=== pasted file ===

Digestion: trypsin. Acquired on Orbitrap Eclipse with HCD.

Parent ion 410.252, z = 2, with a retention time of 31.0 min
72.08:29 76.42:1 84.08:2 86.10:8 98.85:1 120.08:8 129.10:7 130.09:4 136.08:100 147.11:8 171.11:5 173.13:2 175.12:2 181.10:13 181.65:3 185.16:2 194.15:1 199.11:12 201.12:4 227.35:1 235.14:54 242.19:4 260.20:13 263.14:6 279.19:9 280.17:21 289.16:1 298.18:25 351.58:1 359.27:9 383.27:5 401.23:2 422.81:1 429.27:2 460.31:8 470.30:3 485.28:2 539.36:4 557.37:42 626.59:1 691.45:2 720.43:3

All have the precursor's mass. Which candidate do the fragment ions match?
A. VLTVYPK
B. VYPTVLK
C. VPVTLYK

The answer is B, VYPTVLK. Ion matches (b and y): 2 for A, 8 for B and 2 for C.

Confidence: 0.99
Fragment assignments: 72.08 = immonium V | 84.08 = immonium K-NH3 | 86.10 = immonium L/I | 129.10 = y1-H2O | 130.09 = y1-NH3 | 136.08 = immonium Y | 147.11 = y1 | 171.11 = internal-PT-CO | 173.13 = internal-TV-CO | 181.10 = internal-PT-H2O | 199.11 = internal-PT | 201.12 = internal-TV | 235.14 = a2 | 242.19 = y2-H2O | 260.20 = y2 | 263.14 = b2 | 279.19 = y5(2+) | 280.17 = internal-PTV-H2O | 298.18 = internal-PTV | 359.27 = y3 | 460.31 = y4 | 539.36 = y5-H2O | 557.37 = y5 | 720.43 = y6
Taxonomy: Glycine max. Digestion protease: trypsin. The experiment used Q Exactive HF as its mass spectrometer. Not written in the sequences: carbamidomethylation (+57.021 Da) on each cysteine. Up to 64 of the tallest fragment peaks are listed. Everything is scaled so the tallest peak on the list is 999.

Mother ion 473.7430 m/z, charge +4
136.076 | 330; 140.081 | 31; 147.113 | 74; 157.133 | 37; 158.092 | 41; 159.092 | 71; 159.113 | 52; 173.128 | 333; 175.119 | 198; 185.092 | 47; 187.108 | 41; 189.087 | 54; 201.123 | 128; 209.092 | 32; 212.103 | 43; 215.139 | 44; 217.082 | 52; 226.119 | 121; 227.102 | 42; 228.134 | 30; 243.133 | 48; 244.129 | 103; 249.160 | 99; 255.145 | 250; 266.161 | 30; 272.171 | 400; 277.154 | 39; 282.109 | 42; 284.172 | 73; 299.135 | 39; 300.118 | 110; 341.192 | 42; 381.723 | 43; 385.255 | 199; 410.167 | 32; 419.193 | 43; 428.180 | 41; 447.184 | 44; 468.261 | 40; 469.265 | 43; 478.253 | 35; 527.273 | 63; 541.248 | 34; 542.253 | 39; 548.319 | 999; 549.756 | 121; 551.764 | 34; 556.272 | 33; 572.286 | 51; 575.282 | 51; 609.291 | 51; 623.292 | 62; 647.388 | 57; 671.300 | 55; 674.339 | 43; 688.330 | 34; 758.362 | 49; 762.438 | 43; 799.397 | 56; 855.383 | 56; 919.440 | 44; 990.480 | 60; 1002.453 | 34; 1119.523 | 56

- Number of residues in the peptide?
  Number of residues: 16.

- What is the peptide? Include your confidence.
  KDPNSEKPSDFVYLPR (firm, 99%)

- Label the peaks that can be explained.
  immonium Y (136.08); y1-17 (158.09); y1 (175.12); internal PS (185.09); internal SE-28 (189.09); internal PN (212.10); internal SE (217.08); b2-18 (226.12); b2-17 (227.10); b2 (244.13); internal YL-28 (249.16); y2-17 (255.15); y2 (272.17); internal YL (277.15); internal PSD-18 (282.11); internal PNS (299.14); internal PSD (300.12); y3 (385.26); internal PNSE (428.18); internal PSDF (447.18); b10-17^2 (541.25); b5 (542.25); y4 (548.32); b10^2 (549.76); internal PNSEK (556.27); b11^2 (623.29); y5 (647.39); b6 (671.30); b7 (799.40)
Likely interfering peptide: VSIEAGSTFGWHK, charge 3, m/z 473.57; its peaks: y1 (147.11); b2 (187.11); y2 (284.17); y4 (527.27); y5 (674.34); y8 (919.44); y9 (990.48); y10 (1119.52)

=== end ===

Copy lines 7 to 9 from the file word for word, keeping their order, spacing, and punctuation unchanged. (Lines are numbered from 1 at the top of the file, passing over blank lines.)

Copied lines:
C. VPVTLYK

The answer is B, VYPTVLK. Ion matches (b and y): 2 for A, 8 for B and 2 for C.

Confidence: 0.99